If you visit the Vat, wear shoes with good grips. The rocks of the Vat have a grippy surface, but there are a few slippy areas! Care is needed.
We spent about 20 minutes exploring the place and taking photos, before continuing the walk around the Culblean circuit.
After our two-hour walk, we returned to Ballater for refreshment at the Alexandra Hotel. As the driver, I enjoyed an alcohol-free beer. In the past I haven’t been too impressed with alcohol-free drinks, but this one was delicious, and very thirst-quenching! It wasn’t quite as tasty as real Erdinger beer, but it wasn’t too far off.
We then drove to Braemar, where we checked into our 3-bed room at the Youth Hostel. Scottish Youth Hostels are currently undergoing refurbishment, and I have to say this one is in need of it! Despite this, it was warm and comfortable, with friendly and informative staff. The mattresses were particularly comfy, and we all had a good night’s sleep.
The Village Hall was packed for Di Gilbert’s talk that evening. Di summited Mount Everest in 2005, and she is due to lead a team climbing Everest this spring. Her talk, at the Braemar Mountain Festival, described how as expedition leader on a 2016 attempt on K2, she and her team reached Camp 3. Having returned to base camp in order to acclimatise, they were forced to abandon their attempt after an avalanche swept Camp 3 with its vital supplies, into oblivion. Luckily no humans were inhabiting it at the time.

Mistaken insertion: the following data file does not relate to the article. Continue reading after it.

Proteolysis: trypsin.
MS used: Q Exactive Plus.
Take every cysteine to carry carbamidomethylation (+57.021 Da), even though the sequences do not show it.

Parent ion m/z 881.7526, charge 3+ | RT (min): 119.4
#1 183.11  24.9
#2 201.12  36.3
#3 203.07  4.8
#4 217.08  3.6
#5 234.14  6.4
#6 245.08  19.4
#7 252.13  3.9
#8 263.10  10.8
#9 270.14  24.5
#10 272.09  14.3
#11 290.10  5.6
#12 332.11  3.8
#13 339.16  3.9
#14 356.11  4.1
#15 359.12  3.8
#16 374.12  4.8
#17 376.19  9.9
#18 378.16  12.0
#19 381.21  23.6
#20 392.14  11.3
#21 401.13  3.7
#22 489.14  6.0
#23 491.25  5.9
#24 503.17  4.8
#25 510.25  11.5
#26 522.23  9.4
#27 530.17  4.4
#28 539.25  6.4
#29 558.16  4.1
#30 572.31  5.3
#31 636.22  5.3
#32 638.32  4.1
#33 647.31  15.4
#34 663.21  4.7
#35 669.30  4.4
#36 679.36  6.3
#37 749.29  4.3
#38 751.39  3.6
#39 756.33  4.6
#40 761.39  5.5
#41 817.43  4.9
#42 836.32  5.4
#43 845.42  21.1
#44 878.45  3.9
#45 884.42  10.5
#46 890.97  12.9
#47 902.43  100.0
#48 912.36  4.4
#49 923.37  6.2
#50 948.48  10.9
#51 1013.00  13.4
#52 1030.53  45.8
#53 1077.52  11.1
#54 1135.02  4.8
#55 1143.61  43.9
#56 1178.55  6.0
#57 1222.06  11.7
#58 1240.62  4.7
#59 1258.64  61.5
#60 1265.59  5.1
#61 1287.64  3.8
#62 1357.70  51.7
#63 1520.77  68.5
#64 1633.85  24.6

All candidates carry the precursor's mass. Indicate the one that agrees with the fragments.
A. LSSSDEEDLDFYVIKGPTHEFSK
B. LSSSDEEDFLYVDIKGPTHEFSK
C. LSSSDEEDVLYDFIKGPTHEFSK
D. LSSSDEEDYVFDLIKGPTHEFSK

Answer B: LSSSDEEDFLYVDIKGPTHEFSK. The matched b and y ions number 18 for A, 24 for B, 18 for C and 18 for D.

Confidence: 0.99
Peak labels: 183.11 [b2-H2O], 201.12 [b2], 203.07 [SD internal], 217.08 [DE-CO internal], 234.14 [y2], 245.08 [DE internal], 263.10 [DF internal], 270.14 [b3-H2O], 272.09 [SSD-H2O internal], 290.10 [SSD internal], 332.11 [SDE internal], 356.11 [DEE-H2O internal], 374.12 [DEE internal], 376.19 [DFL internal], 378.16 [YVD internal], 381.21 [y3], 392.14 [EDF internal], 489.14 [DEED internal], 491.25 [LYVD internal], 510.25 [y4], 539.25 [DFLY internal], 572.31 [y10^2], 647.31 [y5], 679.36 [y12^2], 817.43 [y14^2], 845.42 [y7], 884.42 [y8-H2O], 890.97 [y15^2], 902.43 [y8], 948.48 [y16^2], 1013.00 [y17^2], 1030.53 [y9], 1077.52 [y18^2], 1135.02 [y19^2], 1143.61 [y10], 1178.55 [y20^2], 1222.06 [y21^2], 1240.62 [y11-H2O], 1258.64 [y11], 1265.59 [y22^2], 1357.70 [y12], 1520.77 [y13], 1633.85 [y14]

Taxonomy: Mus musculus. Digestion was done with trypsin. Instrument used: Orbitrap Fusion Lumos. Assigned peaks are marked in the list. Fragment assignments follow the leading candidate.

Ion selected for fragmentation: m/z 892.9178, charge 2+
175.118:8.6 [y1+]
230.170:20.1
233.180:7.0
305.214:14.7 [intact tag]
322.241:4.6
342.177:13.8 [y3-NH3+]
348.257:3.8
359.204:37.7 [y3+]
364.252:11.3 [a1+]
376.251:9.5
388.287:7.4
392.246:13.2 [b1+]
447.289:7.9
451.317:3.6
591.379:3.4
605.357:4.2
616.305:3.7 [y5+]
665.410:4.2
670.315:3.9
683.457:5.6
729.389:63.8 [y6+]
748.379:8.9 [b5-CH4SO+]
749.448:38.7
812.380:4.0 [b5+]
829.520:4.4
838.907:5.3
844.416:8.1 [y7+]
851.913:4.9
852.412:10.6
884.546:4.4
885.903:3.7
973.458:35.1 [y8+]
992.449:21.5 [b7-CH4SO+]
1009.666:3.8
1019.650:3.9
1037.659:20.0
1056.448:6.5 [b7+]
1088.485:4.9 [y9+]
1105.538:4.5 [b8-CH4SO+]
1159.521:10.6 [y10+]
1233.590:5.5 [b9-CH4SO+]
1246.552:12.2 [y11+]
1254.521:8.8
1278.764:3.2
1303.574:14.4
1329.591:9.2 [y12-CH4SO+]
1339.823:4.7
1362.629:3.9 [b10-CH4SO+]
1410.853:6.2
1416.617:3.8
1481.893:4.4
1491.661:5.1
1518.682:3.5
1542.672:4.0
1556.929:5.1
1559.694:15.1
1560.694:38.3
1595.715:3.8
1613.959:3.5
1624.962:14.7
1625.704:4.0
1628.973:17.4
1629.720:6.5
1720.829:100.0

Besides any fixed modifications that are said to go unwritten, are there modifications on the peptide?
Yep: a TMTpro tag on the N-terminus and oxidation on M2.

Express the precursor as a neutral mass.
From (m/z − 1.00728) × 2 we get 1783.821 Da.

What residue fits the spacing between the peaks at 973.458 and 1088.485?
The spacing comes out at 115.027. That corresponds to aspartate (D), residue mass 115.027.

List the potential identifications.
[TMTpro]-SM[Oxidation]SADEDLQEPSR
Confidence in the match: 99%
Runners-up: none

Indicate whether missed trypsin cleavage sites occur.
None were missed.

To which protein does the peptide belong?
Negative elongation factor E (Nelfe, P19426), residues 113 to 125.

Braemar Village Hall: Di Gilbert describing her 2016 attempt on K2, which was thwarted by an avalanche.
Di was sharing a bill with a climber called Dave Macleod whom I hadn’t heard of when I booked the tickets. However in a strange coincidence, one of my climbing friends had shared a 12-year-old YouTube video showing Dave climbing some weeks earlier.
YouTube had then recommended more of his videos, and without actually linking the names in my mind, I had binge-watched some of them the night before I left for Braemar, in total awe at the man’s climbing skills. At the time I had thought he was just a random climber and YouTuber, although I was astonished at his skill. When he was introduced as the next speaker at the Festival, and I realised it was the man in the YouTubes, I almost fell off my seat!